Time Out says
A clown from our darkest nightmares isn’t enough to make the story speed by.
If all you remember from Stephen King’s 1986 doorstop, the 1,100-page It, is that it’s the one with the legendarily evil clown Pennywise, a vicious and supernatural abductor of children, you’re pretty much up to speed. The clown is the best thing about the book, which was the first in King’s glorious ’80s run (a span that included Firestarter, Cujo and Pet Sematary) to show signs of slackening discipline. King had that one brilliant idea—who loves clowns, anyhow?—but his innocent Maine teens sure spent a lot of time running around getting nowhere.
Predictably, Andy Muschietti’s lush-looking adaptation, while a marked improvement on the tedious 1990 TV miniseries, has the same shortcomings as King’s original material. Whenever It is bringing the evil-clownness (and that’s often), it’s hair-raising and devilishly good. Glowering as an especially toothsome and chompy Pennywise, Bill Skarsgård supplies the slightest lisp to his chirpy line readings; he’s like a young child in his approach, making the violence all the more sudden. Muschietti, working from a much-finessed screenplay partly credited to Beasts of No Nation’s Cary Fukunaga, has his whiteface jack-in-the-box jump out of sewer grates, doorways and even a garage’s slide projector screen. This is Hollywood throwing around big-budget horror money with panache; you’ll sweat buckets.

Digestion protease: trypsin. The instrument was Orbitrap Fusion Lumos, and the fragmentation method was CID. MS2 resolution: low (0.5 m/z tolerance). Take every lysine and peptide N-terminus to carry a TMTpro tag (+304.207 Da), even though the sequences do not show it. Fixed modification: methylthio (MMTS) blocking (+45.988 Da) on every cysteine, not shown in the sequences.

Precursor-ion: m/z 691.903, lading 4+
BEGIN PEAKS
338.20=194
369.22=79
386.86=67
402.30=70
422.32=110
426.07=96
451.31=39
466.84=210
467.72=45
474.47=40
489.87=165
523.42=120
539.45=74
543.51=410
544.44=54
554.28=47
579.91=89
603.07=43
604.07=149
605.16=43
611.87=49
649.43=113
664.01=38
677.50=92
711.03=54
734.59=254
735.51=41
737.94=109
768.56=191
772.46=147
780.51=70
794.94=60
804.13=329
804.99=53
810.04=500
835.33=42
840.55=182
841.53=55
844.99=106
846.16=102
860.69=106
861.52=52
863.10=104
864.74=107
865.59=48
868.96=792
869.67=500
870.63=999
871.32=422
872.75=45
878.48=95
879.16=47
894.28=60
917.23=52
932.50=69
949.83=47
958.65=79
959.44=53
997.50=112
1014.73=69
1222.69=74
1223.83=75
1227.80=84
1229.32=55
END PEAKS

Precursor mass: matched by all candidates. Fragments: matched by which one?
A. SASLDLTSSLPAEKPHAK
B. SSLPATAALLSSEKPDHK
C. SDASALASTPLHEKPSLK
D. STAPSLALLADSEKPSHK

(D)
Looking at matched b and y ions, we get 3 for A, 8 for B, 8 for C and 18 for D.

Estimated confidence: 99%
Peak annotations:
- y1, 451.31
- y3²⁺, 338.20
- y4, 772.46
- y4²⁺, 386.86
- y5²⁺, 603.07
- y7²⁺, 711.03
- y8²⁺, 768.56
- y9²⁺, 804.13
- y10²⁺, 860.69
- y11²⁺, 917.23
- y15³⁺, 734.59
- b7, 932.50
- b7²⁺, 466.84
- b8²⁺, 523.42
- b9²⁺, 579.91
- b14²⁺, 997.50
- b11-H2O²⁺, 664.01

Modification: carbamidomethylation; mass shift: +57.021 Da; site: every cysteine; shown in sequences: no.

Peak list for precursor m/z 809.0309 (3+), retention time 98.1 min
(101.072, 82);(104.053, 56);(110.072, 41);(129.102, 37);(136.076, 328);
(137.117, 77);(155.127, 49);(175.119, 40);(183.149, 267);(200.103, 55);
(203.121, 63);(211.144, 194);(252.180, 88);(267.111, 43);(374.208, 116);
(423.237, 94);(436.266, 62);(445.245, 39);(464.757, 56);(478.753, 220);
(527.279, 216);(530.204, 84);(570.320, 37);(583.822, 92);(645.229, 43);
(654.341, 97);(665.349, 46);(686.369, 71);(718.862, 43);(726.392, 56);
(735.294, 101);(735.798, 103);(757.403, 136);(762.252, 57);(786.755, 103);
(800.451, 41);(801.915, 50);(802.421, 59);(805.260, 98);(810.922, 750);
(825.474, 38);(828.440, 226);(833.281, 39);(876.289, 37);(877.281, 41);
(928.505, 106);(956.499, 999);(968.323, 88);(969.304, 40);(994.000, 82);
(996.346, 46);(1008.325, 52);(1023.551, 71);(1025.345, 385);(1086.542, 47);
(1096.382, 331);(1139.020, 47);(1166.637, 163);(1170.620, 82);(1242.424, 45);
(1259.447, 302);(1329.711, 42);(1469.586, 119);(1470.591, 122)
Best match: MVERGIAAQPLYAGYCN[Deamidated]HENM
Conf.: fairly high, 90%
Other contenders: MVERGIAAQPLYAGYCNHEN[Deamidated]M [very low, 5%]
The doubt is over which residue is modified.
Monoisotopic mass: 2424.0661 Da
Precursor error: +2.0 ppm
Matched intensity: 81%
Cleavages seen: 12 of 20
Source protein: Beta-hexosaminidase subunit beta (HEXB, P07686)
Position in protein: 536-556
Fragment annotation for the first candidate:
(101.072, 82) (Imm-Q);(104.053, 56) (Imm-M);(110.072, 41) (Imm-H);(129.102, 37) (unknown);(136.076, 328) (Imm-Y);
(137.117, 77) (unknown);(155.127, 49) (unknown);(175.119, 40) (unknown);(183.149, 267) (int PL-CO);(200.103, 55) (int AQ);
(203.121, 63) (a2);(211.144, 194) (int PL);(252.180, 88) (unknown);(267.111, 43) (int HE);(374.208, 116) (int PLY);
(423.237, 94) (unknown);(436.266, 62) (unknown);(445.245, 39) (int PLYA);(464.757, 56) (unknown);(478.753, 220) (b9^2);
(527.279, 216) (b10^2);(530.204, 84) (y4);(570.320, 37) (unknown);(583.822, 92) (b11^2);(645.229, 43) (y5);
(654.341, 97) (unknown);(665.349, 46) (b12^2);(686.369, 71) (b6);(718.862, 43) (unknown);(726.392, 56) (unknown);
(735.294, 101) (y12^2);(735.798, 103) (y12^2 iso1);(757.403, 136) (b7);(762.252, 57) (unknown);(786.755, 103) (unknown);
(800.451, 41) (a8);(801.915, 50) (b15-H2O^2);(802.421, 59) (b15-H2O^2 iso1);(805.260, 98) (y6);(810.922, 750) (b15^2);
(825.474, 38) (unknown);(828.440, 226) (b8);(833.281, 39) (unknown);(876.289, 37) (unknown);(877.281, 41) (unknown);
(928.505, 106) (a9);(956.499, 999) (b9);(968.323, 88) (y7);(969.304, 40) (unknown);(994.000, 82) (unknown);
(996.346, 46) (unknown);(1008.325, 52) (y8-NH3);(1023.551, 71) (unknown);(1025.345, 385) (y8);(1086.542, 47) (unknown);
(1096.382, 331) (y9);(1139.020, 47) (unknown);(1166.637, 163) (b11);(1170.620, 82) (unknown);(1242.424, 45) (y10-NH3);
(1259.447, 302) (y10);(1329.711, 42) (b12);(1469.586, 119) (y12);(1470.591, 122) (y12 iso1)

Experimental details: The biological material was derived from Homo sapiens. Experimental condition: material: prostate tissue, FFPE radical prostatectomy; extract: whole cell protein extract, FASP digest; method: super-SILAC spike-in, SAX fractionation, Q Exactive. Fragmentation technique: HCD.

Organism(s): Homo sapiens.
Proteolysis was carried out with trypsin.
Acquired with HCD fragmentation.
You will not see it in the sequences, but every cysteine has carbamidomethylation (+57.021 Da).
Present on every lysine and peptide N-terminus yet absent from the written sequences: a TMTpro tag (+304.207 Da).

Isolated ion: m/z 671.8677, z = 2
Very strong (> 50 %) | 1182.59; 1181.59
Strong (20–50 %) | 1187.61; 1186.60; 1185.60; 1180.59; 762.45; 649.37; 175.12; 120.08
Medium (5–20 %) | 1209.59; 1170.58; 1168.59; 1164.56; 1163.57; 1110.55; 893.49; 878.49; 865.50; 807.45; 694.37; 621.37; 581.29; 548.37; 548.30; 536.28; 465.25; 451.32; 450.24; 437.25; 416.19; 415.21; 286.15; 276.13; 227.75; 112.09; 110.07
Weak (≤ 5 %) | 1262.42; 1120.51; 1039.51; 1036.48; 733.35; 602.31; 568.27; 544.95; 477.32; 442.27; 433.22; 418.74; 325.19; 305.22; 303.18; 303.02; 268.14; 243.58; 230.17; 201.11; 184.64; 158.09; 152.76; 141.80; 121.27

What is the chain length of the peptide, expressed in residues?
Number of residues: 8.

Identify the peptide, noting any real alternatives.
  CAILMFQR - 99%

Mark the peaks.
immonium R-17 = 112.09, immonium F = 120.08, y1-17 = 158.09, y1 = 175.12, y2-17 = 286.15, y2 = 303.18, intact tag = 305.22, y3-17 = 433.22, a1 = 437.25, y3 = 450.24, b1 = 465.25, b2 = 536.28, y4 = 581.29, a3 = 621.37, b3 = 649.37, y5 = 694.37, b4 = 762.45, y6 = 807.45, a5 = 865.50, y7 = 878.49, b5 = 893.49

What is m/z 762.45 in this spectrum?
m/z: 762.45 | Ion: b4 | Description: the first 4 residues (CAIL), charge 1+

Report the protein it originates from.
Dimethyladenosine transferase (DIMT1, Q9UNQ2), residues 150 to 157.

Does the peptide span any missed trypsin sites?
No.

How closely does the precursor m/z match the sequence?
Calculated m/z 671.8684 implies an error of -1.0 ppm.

But even though our clown-busting heroes predate the sweet kids on Stranger Things, they feel more generic. No performance here captures the adolescent longing that this story—essentially a coming-of-age tale—requires; only Sophia Lillis, playing the “Molly Ringwald” in an all-boys club of self-described losers, comes close to developing a distinct psychology (though her character’s deeply buried trauma has been sadly reduced). Predictable bouts with high school bullies who get their comeuppance, summertime bonding down by the water hole, awkward crushes: It all seems tired in our post–Stand by Me moment. You wait on tenterhooks for Pennywise’s next floating red balloon to cruise by. That’s not exactly how the concept is supposed to work, but at least the scares pop.
Follow Joshua Rothkopf on Twitter: @joshrothkopf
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